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Lesson 01

Words with 3 letter sounds



Words with 3 letter sounds

What do you do? There are 26 letters to learn.

You teach safely so that problems are not created (for dyslexics like everyone else). You teach first how to write and sound out: c-a-t, d-o-g. Five of these letters begin with the same action as “c”. Think of a round clock-face, and you start at 2 on the clock, and go back-up, round to 6 at the bottom then up to 4, leaving a gap on the right. For “a” you start with another c and keep going up and down, making the letter “sit on the line” and “fit the space.”

To emphasise the right movement, shape, the pupil can “write the letter in the air” with a large arm movement from the shoulder, to help get the feel of the shape. The pupil will write the shape and at the same time say the sound and listen to, hear the sound. 

Avoid encouraging the child to use a pen, it is a bad idea. It slows the writing down, and makes correction difficult. Some strugglers get so frustrated that at the slightest hint that the word is not right, they scribble it out and you end up with a dozen black splotches on the page – horrible! 

Keep things positive, so avoid “That’s wrong.” Say instead, “You have 5 letters right and you need just another letter for another sound. Which sound is missing?” or “Let’s try again.” In rare desperation, praise the writing, praise effort, laugh and say, “Tomorrow is another day!” 

Write the letters down using guide lines.A thick one to write on and an upper one either dots or faint, to control the height of the “small” letters. A “t” has two starts. Begin above the guideline just high enough so that the cross-bar will go along the top guideline.

You will be playing about with letters. From “cat” you can make: a at act ! The first contact the pupil has with the letters is in a word, so that he can see the point of learning letters, and he sees how they work.  He is learning to write, sound and blend, from the start. 

All three letters start with the anti-clockwise “c” movement. d has the same action as a, but goes up tall. The reason for learning these 5 letters first is to get the movement and recognition of “d” firmly established and keep “b” until much later on. This prevents the common confusion of b/d for dyslexics. 

For those who have already mixed up b/d, say: “a..b…..c..d”. Tap on the table 2 taps for a,b.. with the non-writing hand, then two more taps with the writing hand for c-d; then tap a-b the same with the non-writing hand, but with the writing hand swing round in the air for c and keep that movement going up, and then while you say “d” (with emphasis) bring the pencil down the downstroke, to complete the letter “d”.   a..b…….c…d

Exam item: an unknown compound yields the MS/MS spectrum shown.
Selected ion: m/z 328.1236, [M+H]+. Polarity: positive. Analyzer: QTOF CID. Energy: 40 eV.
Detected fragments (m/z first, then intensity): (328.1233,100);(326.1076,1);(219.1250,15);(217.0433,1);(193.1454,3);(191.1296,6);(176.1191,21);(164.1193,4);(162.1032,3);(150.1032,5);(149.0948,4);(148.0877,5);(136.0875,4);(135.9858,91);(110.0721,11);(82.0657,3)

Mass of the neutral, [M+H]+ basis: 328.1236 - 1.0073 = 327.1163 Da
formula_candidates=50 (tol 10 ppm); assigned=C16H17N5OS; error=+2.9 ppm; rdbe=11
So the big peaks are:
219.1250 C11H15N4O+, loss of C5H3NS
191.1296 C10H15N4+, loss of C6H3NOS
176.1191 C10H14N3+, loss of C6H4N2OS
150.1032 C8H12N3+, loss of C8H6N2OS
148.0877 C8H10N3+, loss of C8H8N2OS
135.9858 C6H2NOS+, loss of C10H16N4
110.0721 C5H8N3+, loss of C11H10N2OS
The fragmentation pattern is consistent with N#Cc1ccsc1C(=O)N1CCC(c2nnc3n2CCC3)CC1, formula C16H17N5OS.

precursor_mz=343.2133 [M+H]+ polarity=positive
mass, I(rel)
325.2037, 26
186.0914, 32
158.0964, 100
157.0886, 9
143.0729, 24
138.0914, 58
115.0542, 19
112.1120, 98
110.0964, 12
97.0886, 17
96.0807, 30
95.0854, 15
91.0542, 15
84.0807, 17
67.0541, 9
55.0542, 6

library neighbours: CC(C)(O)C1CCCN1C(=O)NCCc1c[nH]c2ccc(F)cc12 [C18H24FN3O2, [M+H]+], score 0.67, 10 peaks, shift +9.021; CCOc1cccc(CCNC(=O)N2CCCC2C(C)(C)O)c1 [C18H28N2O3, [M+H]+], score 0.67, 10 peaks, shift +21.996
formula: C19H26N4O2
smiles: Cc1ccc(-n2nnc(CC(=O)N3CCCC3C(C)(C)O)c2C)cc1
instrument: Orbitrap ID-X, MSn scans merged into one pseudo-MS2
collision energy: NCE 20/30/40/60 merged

Like a t, the f is tall enough for the crossbar line to be on the guideline. If getting the slope of x is a problem, draw a square and show how the lines of x go from corner to corner. 

r n and m all start the same and sit on the bottom line. Start using nanograms (oxo boxes), 9 squares with a vowel in the middle. You find words, real words, by taking an, any outside letter, then the middle one, then another outside one, to make a CVC (Consonant-Vowel-Consonant) real word. If some of the outer boxes have 2 letters that would give a 4 or 5-letter word. The middle letter is a vowel or vowel digraph and the outer ones are consonants

How many real words can the pupil make and write?

V is two straight lines down, up. It is the shape of a valley. 

z is 3 straight lines. Again, draw a square and show how the z fits into it. Like g, p goes below the line; the bubble fits the space. 

You now have three vowels. How many real words can the pupil make and write? 

s starts anti-clockwise like a c, but changes direction half-way through. The top half is slightly smaller than the bottom half, and s fits the space. 

w is four straight lines. 

e is a straight line leading to a c shape. 

Three letters have a tail: g j and y. 

j is i + tail. 

u is the 5th vowel. It goes down, Under and Up (and down again). 

y is a u + tail (for handwriting). 

Y and w are both consonant and vowel. At the beginning of a syllable they are a consonant; at the end or grouped with, after another vowel they are vowels.
l h k b all begin with a tall down-stroke. The l part is tall, and the rest are small, “fit the space”. 

q starts with the “c” movement. In English it is always followed by “u” and there are no 3-letter words starting with qu. So we must have 4 or 5 letters: quiz quilt. 

The words quick quack come to mind. Say: “If you have a sound twice, you only say it once”. This phrasing covers the –ck- spellings and also ff, ll, ss: cliff, pull, pass and later for any double consonants (e.g. rubbish, better, middle.) 
We learn 26 letters, for a lifetime. First we get comfortable with 3-letter words. We understand that changing one letter changes the word and meaning. Think of: cat cot cut. The sounding out left-right and blending are becoming automatic. . There is a game, “Change a letter” which two can play, or it can be a class game:- cat fat fit sit ….. with words written on the blackboard from pupils’ contributions.

Play Bingo, slides-and-ladders, and Pairs. As you go through the programme, games from earlier levels can be used for revision, to encourage fluency, or to keep faster pupils usefully occupied while the slower ones complete (say) a worksheet.

Guide Contributed by Mona McNee - 2010


  • Keep sounding out and blending!
  • "u" can make two sounds: "u" as in put and pull, or "u" as in cup and hut
  • The Irregular words to and the are included in the snakes & ladders games to provide some simple sentence continuity. They are sight words not to be sounded out. "They just need to be learnt!." "Go" is also sparingly used. Three words in total - that is all. 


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3 letter sounds